Learning over Delivery
SCRUM & LEAN UX | Episode 6
Many organisations consider learning to be an activity to ‘do in your own time’ or you ‘should have done in school’. Many corporate cultures don’t consider learning as ‘being productive’ and can only be done ‘when there is time’.
Managing learning and delivery
To value development or delivery over learning is a mindset that is not just native to Waterfall. It also unfortunately thrives in the modern Agile industry where there is a continuous push for ever faster delivery / shorter time to market.
With the onset of “Agile Delivery Managers” as an attempt to rebrand the Scrum Master, the modern Agile industry seeks to stress Delivery even more. Although the specification of the role includes coaching and motivating the team to experiment, this will be trumped by responsibilities such as ‘providing visibility into delivery targets, commitments and progress and controlling operational /reputational risk’.
“In the Agile Delivery Lead role, you’ll ensure your teams’ delivery success”
“The Agile Delivery Lead will optimize team productivity”
— Capital One’s Agile Delivery Lead role description [emphasis added]
This role not only emphasises ‘ensuring delivery’ and ‘optimizing productivity’ but also ‘controlling operational /reputational risk’ and ‘ensuring success’. One could ask oneself if that makes the environment ‘safe to fail’ and if these create the best conditions for quality and creativity to thrive; all being ESSENTIAL to creating great user experiences.
So let it be clear, with Lean UX and Scrum we are uncovering better ways to create great user experiences, through which we have come to value:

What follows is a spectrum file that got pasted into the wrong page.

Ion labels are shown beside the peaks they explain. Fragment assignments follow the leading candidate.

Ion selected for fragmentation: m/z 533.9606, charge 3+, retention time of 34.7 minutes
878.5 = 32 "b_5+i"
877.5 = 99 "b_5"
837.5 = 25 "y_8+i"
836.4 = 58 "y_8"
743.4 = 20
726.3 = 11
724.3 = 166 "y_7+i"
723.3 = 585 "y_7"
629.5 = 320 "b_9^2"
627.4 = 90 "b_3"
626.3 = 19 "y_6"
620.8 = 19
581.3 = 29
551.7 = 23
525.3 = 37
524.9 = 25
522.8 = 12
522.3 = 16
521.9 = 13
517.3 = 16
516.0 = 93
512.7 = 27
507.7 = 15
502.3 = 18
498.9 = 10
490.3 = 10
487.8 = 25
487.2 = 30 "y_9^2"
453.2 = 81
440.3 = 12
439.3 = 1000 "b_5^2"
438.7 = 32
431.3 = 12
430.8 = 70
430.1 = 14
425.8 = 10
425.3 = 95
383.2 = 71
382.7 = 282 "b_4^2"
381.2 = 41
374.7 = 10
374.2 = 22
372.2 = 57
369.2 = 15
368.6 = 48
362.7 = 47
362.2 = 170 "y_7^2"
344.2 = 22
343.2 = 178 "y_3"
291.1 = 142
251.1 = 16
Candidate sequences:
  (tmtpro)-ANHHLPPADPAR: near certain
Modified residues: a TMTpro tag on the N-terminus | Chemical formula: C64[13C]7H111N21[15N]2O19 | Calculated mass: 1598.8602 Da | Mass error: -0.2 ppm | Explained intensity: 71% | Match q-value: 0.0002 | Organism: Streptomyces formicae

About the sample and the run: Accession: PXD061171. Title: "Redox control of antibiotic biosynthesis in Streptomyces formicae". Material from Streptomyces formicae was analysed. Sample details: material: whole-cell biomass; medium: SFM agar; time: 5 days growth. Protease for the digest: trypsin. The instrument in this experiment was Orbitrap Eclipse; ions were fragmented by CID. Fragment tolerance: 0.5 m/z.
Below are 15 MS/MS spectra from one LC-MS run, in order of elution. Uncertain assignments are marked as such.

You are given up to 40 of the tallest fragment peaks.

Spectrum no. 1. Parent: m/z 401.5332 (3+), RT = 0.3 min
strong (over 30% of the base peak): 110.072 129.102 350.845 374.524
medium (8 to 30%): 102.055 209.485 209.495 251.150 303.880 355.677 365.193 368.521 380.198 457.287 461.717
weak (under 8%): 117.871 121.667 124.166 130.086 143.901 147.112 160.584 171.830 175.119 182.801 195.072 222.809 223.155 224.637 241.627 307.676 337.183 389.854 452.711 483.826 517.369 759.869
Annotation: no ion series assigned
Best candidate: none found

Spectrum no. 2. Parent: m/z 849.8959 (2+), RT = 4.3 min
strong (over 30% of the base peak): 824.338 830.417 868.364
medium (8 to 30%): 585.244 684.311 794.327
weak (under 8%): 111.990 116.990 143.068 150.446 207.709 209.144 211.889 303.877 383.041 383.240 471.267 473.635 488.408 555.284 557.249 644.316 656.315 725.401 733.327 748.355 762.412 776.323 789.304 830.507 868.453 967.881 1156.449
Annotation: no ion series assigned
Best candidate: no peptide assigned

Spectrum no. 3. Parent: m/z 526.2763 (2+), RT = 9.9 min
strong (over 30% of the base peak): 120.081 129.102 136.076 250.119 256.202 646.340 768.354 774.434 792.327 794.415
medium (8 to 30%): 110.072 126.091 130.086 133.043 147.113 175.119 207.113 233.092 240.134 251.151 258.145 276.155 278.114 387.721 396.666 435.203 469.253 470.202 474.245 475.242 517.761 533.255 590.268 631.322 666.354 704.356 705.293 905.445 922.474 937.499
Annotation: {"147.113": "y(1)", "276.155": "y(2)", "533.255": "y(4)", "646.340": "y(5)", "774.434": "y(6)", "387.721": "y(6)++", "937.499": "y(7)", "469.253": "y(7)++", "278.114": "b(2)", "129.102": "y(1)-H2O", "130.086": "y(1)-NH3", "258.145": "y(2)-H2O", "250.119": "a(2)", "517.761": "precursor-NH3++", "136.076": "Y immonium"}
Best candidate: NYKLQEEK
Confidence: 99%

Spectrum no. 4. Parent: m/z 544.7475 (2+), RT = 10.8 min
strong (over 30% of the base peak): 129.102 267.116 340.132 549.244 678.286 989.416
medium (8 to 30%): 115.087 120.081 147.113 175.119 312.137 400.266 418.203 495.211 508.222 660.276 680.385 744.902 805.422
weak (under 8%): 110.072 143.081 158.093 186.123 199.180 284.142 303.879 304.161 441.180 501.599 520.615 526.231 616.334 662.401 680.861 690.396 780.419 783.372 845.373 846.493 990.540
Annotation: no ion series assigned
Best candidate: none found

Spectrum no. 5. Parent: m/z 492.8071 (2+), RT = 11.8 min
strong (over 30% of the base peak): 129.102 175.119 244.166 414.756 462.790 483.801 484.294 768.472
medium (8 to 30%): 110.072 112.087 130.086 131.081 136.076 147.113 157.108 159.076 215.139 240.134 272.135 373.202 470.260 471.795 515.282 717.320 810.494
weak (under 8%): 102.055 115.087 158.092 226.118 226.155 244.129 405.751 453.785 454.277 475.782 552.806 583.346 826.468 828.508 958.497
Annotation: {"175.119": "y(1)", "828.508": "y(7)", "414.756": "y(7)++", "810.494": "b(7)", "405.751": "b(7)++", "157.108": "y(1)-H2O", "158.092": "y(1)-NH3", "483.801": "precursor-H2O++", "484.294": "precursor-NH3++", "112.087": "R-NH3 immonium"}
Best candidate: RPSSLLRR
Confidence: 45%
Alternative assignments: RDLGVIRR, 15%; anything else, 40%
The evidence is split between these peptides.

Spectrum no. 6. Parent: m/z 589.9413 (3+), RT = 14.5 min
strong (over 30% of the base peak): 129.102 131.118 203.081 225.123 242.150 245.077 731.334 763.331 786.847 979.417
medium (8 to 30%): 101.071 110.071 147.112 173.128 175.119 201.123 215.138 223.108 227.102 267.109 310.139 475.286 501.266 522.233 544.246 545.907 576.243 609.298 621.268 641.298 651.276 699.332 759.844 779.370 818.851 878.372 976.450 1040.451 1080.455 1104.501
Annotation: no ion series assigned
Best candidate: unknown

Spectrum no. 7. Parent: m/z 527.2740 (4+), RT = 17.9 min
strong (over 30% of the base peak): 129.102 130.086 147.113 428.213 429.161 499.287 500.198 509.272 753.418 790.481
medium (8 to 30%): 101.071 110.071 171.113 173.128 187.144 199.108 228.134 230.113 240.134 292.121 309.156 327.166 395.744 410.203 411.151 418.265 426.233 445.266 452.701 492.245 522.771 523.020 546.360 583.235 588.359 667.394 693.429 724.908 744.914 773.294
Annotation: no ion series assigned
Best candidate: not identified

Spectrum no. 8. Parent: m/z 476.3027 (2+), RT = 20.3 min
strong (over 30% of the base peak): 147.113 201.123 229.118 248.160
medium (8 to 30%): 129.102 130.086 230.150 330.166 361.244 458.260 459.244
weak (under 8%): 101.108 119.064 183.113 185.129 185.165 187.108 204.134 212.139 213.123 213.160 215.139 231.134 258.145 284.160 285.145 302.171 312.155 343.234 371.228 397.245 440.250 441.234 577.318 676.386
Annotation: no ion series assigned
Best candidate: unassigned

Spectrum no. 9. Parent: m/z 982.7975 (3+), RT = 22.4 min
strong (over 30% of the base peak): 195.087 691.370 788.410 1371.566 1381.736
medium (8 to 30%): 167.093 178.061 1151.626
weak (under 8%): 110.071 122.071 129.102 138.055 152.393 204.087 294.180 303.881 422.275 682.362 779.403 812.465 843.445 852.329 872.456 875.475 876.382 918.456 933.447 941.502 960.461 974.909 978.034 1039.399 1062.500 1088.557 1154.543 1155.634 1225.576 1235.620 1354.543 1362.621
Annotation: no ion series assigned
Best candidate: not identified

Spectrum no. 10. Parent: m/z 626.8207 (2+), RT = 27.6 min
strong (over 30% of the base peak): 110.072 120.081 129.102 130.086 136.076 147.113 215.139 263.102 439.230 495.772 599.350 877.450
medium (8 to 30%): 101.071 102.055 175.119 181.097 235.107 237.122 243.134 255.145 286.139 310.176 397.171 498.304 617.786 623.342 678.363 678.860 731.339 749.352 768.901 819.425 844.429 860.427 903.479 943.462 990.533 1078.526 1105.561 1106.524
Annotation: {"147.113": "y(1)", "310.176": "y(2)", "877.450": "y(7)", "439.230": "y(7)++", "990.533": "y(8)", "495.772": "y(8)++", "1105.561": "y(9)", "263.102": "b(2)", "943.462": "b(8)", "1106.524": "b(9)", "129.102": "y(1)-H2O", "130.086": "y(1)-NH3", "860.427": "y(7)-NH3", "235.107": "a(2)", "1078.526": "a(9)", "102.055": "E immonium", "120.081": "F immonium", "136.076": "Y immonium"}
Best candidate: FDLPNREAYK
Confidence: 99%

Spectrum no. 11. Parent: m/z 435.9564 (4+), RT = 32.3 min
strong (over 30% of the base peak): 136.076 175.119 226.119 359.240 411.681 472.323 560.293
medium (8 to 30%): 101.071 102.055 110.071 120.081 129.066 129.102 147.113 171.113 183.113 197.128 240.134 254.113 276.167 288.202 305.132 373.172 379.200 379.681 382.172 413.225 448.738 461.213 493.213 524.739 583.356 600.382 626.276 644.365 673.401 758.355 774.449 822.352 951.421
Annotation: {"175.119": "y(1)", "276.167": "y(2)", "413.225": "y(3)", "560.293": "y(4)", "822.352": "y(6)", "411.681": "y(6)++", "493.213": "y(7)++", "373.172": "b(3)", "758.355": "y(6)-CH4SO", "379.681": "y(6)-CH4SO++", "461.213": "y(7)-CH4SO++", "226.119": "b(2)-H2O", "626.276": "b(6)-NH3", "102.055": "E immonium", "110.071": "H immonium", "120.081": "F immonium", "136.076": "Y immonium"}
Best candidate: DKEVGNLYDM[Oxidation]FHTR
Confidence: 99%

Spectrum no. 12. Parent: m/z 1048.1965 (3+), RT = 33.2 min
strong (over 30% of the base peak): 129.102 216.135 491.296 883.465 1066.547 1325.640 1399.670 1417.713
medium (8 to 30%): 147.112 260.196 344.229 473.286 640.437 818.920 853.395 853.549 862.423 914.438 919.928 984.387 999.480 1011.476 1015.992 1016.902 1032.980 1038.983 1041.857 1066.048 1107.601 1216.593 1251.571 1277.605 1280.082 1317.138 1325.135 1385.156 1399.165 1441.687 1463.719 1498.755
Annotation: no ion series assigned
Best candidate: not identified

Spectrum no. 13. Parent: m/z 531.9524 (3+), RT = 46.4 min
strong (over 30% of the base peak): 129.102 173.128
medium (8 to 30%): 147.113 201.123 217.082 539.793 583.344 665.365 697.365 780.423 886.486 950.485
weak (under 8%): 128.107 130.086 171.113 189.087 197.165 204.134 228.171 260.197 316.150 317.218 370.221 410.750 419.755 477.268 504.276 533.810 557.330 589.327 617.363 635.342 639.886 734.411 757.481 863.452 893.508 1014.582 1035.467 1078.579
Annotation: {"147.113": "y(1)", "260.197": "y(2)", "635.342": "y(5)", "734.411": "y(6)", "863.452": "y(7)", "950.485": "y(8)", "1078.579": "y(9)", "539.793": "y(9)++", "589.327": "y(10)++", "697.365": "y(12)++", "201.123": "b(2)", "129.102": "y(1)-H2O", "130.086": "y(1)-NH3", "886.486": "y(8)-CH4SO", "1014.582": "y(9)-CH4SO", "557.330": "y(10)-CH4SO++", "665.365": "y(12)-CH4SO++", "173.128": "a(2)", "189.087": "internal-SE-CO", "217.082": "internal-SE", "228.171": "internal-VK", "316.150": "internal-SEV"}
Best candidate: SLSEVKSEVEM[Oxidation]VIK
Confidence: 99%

learning over delivery
Learning is paramount. It’s a first class citizen. It’s not a prerogative. Learning happens continuously and it is part of the Lean UX Cycle: build, measure, learn.
Naturally learning in Lean UX and Scrum occurs through frequent delivery. Valuing learning over delivery doesn’t exempt learning through delivery. Learning through delivery is what incremental development is all about and is what makes a team adaptable, flexible, agile. Empiricism! YEAH!
Although there is value to the question: ‘How do you learn from your delivery’, also aks yourself:
How do you deliver learning?
In the previous episode we covered why research should be performed each and every Sprint. Doing research is a learning activity. That doesn’t however cover the full spectrum of learning. One could do all the research, but still fail to learn from it and adapt.
Curiosity drives the motivation to find answers and discover new ways. When we dare to journey off the beaten track we can seek new amazing things, find hidden treasures, discover a lost paradise… but… we can also get lost in the woods pretty quickly. Taking risks is a part of exploration. To discover and unlock value we need to have the courage to take risks. But risk can be mitigated. Performing research will help us understand where we are and in what direction we are going, if we are (close to) delivering value or if it is better to track back a little. In complex environments, it can help us sense and probe dangers ahead. One of the best ways to learn fast and validate assumptions quickly is by running small controlled experiments.